Ever had your flesh sliced by a snap bracelet? Or how about your child feeling drugged after accidentally eating part of a toy? Maybe your son was playing CSI and the finger print powder eerily mimicked the affects of asbestos. These are all real cases of defective children’s toys. And yes, as outrageous as it sounds, GHB, a common date-rape drug, was found in Aqua Dots. And Spin Master (the makers) knew about it! Needless to say, they paid $1.3 million in fines. Countless other toys have caused unnecessary suffering and while many of the manufacturers paid damages in a lawsuit or outright halted production, some still remain on the market.
Toys manufactured for children under the age of 14 are required to go through a rigorous government-approved safety inspection. If a toy has a problem, the manufacturer must put a warning label on the product listing the specific issues the toy could cause. Sometimes a toy with a warning can still be defective and cause injury, under which case you can file a personal liability claim.
The three types of liability claims are defective manufacture, defective design, and failure to provide adequate warnings on how to properly use the product. If your child suffers an injury from a toy, you can argue that the design or manufacture of the toy is responsible. Sometimes the warnings on the package are inadequate. Regardless of warnings, a defective product can lead to a lawsuit. It is not always the manufacturer who is found to be negligent. Retail stores where the toys are sold have a duty to ensure the products they sell are safe.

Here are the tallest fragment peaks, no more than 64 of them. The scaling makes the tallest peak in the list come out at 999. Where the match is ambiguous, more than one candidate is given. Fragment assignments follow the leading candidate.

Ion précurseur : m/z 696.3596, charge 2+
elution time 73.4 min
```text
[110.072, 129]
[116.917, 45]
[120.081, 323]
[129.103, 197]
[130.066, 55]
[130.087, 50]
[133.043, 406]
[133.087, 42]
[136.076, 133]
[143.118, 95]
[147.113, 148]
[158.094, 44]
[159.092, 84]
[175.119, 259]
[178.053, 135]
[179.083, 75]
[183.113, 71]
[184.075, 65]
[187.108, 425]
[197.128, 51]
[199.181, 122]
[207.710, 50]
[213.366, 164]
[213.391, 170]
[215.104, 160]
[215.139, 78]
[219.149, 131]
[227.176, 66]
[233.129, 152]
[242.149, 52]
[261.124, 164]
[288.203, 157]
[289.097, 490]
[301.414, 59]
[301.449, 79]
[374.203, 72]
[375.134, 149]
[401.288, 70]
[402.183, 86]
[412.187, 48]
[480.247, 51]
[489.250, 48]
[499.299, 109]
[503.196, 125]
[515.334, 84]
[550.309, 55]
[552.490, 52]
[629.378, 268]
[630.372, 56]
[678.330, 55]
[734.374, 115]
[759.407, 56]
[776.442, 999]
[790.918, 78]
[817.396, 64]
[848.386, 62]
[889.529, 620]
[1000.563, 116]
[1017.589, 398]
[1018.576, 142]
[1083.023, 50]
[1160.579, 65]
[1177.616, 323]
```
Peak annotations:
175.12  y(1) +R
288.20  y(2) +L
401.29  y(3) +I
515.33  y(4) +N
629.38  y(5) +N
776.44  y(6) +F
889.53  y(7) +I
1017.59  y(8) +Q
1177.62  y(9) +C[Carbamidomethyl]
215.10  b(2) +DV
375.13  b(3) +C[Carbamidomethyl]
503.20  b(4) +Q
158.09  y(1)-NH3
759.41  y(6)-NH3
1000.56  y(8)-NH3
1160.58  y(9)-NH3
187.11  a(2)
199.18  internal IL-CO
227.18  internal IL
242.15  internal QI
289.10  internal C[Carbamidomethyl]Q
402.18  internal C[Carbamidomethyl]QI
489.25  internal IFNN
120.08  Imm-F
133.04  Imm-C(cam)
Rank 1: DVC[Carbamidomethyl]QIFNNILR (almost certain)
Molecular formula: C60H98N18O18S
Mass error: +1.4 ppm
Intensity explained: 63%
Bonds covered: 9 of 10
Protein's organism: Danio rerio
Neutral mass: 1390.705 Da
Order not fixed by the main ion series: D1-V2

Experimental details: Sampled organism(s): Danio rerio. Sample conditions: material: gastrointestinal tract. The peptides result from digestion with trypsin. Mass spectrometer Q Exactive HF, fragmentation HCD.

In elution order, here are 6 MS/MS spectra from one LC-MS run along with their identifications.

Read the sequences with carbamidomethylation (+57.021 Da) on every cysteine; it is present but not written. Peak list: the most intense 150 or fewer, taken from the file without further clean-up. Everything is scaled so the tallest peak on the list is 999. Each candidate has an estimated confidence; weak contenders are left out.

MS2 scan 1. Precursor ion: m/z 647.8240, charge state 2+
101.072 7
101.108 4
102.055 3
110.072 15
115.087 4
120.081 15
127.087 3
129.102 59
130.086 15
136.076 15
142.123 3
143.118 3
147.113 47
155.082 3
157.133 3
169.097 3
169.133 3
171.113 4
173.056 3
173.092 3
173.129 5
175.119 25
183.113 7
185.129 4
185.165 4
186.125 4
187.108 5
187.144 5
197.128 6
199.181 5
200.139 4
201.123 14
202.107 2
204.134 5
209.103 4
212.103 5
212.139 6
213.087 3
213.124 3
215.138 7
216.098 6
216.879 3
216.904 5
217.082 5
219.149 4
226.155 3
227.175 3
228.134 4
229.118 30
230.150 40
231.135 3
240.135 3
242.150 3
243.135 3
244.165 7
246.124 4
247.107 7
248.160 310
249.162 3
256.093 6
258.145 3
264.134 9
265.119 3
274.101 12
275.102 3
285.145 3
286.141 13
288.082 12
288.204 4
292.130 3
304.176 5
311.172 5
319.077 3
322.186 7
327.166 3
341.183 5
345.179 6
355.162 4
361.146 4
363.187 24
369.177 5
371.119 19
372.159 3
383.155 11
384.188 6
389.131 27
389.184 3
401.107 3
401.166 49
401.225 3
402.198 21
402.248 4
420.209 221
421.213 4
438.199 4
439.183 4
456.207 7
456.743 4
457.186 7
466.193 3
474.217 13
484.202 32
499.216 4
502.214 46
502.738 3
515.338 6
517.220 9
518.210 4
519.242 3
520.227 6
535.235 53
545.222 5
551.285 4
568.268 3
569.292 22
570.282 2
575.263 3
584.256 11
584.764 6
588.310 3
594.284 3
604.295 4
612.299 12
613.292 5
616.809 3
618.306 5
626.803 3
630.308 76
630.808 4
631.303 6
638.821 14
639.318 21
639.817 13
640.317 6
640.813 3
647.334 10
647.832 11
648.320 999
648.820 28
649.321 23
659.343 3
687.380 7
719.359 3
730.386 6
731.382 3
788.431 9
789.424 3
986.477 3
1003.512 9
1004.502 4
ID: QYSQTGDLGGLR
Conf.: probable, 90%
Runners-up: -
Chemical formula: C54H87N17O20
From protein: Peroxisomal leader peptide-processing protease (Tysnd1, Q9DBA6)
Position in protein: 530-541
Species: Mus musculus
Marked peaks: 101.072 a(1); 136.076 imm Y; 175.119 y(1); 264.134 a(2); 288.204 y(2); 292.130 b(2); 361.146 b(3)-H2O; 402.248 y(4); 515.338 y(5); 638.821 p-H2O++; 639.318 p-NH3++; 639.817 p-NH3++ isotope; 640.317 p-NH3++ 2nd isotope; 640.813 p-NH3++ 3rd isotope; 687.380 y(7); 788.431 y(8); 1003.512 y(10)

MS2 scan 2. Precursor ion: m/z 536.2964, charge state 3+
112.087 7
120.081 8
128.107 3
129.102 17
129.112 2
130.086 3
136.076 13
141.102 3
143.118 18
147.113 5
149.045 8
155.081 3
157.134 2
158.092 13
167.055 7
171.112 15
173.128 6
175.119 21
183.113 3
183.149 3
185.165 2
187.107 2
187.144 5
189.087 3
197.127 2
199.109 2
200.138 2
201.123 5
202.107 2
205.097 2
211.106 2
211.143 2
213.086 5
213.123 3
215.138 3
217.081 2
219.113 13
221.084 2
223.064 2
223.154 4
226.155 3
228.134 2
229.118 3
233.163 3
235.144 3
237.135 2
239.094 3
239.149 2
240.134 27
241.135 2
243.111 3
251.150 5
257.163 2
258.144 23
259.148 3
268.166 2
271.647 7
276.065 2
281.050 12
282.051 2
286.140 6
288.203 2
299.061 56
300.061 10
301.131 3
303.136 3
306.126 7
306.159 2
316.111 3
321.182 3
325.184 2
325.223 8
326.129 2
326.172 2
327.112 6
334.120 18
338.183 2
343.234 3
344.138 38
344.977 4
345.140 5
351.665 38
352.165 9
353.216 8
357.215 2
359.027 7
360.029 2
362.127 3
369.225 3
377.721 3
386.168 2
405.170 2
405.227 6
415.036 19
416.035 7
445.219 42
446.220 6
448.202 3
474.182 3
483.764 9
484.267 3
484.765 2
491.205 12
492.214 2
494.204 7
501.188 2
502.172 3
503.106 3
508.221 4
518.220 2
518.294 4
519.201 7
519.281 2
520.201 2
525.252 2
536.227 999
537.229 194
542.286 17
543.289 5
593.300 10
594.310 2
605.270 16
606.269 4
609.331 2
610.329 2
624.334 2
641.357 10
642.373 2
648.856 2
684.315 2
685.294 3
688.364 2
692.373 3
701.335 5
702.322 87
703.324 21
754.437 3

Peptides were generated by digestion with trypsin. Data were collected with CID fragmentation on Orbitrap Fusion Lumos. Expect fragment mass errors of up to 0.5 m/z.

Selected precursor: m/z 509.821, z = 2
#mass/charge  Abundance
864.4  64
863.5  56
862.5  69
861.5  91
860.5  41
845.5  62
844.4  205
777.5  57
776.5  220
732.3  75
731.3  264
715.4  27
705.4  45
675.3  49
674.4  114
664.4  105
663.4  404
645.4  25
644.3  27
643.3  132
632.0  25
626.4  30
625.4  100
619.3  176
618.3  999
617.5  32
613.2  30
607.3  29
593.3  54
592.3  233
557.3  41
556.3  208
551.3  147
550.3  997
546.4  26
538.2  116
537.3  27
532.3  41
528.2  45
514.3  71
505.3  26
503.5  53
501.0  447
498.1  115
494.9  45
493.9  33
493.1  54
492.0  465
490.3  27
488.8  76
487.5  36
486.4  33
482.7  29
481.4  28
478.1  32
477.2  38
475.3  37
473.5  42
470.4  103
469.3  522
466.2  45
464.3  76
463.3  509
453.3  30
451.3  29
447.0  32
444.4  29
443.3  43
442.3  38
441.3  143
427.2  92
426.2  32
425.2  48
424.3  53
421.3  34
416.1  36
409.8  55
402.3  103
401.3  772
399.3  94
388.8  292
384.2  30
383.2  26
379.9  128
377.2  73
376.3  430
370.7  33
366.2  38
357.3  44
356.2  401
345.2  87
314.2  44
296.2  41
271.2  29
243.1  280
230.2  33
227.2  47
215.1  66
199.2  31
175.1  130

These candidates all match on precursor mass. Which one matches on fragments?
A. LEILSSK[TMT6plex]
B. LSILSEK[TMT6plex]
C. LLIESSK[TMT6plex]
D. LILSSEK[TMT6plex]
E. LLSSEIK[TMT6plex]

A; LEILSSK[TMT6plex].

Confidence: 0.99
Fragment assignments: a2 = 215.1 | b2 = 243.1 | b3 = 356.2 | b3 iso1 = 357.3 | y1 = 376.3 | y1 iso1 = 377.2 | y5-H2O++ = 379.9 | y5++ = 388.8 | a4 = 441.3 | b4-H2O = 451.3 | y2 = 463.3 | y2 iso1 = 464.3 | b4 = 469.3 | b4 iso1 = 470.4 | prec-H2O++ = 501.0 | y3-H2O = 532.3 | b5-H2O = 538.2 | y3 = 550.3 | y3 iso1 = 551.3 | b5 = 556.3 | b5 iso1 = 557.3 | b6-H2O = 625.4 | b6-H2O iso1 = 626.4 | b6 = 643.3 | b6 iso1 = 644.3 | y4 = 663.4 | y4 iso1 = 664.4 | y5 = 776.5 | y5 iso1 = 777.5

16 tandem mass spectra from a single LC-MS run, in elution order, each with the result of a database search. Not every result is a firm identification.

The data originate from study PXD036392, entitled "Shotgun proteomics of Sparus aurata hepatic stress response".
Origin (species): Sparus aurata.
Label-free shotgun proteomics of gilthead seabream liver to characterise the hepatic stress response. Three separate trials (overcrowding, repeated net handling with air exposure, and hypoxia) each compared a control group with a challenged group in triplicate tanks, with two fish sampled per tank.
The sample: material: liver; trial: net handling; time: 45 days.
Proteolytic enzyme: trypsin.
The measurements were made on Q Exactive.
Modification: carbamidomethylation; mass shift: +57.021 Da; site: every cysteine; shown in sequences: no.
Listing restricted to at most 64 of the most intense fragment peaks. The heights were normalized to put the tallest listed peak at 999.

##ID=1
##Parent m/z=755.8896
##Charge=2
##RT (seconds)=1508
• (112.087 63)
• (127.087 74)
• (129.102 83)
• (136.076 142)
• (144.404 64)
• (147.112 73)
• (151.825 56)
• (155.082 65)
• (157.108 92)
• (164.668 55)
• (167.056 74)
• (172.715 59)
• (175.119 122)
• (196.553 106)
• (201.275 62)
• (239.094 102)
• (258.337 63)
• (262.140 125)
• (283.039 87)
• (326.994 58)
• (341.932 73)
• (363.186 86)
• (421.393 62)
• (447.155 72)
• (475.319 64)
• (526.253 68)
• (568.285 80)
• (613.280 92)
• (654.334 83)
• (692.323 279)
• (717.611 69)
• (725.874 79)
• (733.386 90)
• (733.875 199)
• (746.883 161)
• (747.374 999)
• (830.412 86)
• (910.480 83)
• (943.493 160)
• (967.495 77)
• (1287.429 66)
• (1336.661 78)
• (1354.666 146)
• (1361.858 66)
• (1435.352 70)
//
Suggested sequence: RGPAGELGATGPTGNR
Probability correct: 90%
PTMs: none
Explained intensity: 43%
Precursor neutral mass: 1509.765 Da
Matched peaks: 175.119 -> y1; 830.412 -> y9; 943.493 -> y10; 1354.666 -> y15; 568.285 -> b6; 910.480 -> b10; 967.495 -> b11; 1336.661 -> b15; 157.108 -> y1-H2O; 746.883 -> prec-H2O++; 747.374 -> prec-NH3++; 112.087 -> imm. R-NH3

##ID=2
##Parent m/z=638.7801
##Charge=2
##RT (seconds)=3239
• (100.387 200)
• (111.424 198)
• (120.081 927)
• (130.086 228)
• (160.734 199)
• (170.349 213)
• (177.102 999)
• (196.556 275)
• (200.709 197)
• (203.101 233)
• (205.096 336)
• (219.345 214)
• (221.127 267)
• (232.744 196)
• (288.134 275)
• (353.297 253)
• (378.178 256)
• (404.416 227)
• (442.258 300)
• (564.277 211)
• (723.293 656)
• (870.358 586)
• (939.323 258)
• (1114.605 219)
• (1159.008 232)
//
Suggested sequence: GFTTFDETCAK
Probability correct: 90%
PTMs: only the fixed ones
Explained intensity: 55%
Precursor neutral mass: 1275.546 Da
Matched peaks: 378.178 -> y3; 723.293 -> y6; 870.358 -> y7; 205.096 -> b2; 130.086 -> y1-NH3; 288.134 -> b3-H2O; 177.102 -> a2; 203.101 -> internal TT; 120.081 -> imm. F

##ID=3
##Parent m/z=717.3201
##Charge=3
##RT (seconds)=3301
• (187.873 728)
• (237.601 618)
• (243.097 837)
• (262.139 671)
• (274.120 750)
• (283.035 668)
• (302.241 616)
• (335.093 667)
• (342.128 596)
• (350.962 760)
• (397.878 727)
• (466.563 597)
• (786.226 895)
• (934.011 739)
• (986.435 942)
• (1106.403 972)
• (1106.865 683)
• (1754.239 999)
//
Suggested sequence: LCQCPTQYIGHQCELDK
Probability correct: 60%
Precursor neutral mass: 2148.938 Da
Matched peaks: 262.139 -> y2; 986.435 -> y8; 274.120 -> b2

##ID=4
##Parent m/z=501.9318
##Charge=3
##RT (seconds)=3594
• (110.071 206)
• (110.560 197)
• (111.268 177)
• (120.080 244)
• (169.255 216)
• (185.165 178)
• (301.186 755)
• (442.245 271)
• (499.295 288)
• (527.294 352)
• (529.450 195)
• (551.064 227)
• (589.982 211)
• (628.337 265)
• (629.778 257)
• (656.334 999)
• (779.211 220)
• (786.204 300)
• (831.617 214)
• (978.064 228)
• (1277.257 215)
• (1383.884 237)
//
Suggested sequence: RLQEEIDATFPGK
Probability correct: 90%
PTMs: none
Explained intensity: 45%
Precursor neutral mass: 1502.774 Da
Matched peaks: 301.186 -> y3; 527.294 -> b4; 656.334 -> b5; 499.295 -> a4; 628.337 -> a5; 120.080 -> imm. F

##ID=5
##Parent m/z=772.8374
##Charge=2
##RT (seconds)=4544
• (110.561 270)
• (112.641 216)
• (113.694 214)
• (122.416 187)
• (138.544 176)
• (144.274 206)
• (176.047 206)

Remember, even if a warning is present on the package, its presence will not necessarily determine if a manufacturer or retailer is liable for a child’s injury. Many of these toy manufacturers are aware of possible dangers, yet they refuse to acknowledge them in the form of a warning label.
Another large culprit is lead in toys. Lead can cause damage to the brain and other internal organs, damage the nervous system, and lead to high blood pressure. Federal law restricts the amounts of lead manufacturers can put in children’s toys. Dangerous amounts can still be found if the toy was bought from another country or was found used, manufactured in a time before these restrictions were the norm (the regulation was put into place on August 14, 2011).
When I was a kid, I was ecstatic to receive a chemistry set as a birthday gift. My dad and I performed one of the experiments, following the instructions exactly. After the experiment succeeded, we both began to feel drowsy and passed out. We woke up from that unplanned nap with the worst migraines of our lives. Dad quickly threw the entire set in the trash. I don’t recall if there was a warning on the box or not but looking back, we should have taken legal action. There’s no telling what kind of permanent damage we might have incurred!
If you or your family experience anything similar, Reich and Binstock can help you receive compensation and take the steps to get dangerous toys off the market.